Secondly, I’m going to make more of an effort to put things in my diary. Generally, I prefer a slightly more ad hoc approach to life since in work my time is dictated by the tyranny of my diary. However at the moment I think I need specific things to look forward to, and specific commitments to motivate me to get moving.

Thirdly, I’m going to pick up a new(ish) hobby. While people have been learning languages and so on, I don’t have the mental capacity to take on something completely new. However I’ve been doing a lot of photography over the years and I’ve found myself taking many pictures of the architecture here in Bath in the dark. I think I’m going to focus on this through lockdown and write a post about the pictures towards the end. It’s a mini-project that will give me some focus.

Fourthly, I need to contain my working hours. There is a lot going on at work at the moment and given my “office” is a few paces from where I’m sitting right now, it’s far too easy to still be sorting out that last thing at 8pm every night. Then a walk, then food, then the evening is more or less done. Done continuously, this way of working has a significant negative impact on those around me and it is very unhealthy for me too. So I’m doing what I can to make sure I am done by at the latest 18.30 every day. That is still a long day against my contracted hours, but it’s a positive step towards putting work in a sensible box.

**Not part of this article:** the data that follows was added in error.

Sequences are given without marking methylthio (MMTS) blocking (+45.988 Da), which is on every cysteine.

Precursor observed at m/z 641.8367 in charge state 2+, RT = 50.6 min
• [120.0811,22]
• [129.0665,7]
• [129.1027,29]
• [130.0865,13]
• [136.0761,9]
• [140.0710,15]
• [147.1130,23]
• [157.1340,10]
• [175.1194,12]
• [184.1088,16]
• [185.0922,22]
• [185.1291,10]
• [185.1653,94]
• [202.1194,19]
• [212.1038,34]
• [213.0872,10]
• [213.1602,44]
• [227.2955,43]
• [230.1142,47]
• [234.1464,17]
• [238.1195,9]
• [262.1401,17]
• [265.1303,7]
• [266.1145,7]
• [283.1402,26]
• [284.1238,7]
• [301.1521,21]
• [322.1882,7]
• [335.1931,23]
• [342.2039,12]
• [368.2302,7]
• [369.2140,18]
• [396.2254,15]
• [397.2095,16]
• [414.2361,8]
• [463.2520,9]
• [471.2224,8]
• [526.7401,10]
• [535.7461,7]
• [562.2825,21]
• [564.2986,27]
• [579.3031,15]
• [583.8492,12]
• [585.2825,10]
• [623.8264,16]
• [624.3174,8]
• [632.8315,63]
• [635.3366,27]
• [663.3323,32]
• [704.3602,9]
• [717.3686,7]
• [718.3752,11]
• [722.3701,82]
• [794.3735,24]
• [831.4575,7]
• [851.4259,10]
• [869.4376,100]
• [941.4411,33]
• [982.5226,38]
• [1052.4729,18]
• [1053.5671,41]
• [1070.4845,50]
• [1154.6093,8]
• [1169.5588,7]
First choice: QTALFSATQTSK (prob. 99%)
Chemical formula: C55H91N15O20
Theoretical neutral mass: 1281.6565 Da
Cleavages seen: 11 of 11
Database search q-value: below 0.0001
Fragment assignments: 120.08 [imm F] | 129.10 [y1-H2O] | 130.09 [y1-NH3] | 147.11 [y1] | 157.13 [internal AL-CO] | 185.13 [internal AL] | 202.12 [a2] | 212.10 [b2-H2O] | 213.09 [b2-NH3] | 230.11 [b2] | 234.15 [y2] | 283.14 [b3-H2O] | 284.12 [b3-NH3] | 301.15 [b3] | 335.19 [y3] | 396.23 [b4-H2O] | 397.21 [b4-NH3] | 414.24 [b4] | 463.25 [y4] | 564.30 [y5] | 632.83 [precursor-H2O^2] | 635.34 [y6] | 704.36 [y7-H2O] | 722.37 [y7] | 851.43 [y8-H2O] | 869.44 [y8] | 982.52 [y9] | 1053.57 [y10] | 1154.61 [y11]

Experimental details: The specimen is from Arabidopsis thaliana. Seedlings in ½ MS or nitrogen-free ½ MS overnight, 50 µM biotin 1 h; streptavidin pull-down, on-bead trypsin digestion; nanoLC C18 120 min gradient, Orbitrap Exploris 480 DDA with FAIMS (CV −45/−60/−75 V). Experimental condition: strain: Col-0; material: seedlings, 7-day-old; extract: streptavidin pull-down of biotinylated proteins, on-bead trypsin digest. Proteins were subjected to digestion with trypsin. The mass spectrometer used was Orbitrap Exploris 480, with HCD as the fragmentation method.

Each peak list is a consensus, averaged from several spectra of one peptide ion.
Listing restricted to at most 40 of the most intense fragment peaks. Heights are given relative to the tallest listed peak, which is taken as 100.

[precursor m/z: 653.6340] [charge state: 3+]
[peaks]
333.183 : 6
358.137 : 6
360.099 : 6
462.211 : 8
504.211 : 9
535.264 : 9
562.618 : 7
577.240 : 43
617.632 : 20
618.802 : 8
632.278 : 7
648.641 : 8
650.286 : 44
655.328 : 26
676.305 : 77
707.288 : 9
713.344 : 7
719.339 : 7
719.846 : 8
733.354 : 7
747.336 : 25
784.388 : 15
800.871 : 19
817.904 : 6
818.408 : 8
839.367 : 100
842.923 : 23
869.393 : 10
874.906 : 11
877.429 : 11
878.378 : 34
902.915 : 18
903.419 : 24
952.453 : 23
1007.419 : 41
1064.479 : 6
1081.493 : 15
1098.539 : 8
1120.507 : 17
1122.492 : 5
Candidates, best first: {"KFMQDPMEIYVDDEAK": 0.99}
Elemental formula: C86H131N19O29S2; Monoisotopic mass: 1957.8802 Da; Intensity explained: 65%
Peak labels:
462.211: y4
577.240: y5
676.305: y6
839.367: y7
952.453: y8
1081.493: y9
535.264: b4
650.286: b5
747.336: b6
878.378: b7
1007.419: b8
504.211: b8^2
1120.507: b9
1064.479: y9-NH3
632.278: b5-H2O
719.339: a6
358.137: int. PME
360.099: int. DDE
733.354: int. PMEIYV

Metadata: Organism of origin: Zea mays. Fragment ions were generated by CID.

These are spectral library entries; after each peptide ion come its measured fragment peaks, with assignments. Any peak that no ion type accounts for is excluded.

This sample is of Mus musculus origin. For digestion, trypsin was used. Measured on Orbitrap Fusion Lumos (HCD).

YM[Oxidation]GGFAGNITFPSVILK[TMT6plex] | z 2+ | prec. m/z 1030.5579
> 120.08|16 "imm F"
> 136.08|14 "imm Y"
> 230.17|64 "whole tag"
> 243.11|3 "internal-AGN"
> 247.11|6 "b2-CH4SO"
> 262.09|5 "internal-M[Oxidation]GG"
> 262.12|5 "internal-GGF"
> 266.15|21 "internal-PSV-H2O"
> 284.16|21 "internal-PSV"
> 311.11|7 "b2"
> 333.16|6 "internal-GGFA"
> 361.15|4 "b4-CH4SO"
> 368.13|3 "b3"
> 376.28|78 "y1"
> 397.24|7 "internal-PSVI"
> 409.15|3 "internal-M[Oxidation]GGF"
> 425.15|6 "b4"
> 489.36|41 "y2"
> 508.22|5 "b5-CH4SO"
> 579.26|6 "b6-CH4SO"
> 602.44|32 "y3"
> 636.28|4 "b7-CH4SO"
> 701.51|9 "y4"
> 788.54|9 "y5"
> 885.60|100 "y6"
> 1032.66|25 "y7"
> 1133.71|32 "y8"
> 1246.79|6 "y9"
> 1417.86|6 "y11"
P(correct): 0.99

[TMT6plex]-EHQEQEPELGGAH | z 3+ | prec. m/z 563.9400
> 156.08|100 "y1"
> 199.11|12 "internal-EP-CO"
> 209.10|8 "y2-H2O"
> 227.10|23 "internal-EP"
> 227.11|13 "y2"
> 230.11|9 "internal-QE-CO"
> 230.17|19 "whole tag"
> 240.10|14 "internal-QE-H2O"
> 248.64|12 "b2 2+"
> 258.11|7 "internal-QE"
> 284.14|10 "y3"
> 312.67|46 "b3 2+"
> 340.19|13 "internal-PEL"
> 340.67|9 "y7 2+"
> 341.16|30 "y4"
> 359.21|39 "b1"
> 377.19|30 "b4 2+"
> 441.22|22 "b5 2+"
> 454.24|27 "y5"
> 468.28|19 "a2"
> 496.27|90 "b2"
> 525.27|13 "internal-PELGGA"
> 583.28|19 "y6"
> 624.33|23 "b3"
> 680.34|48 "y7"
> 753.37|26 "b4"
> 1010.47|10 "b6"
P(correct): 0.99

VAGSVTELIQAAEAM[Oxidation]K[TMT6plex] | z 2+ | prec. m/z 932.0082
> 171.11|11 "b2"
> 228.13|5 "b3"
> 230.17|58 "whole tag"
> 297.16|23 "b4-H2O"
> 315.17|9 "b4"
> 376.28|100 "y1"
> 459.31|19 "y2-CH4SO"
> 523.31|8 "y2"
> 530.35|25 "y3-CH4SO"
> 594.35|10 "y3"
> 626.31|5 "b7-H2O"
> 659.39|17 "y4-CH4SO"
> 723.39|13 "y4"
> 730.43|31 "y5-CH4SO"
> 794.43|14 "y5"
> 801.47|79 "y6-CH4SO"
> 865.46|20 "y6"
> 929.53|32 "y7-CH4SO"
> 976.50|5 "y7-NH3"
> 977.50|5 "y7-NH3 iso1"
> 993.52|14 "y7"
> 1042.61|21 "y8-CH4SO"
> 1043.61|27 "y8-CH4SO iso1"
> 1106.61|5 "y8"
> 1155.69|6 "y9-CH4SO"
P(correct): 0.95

So that’s four concrete steps I am going to take through lockdown 2. Let’s see how it goes.




This post is from a series of shorter posts, written roughly once a week while the country is on lockdown to capture my feelings and reactions as we go. They are all tagged with coronavirus.

Sunday, 18 October 2020

Losing Chrome URLs

 This is going to be a short one, mostly so I've got a reference for the future.

It seems Chrome as of v86 (latest at time of writing - at least on Linux) is hiding the full URL unless it is selected, instead showing only the domain. This is to highlight fraudulent websites for people who can tell the difference between www.google.com and www.google.evilsite.com but get confused when there is a huge set of valid-looking path and parameters after it. It seems that's about 60% of the web using population.

Anyway, if you're in the 40% and you find seeing the whole URL quite useful thankyouverymuch and don't want to have to select the bar to see the information, then you can disable this new feature.

Put this into the task bar: 

chrome://flags/#omnibox-ui-hide-steady-state-url-scheme-and-subdomains

Then search for and disable:

omnibox-ui-hide-steady-state-url-path-query-and-ref-on-interaction

Restart Chrome and lo, the URLs are back where they should be.

For me, I was surprised by this and I was wondering why The Internet had decided to embrace loading pages into frames with javascript, before I realise the browser was doing this not the site.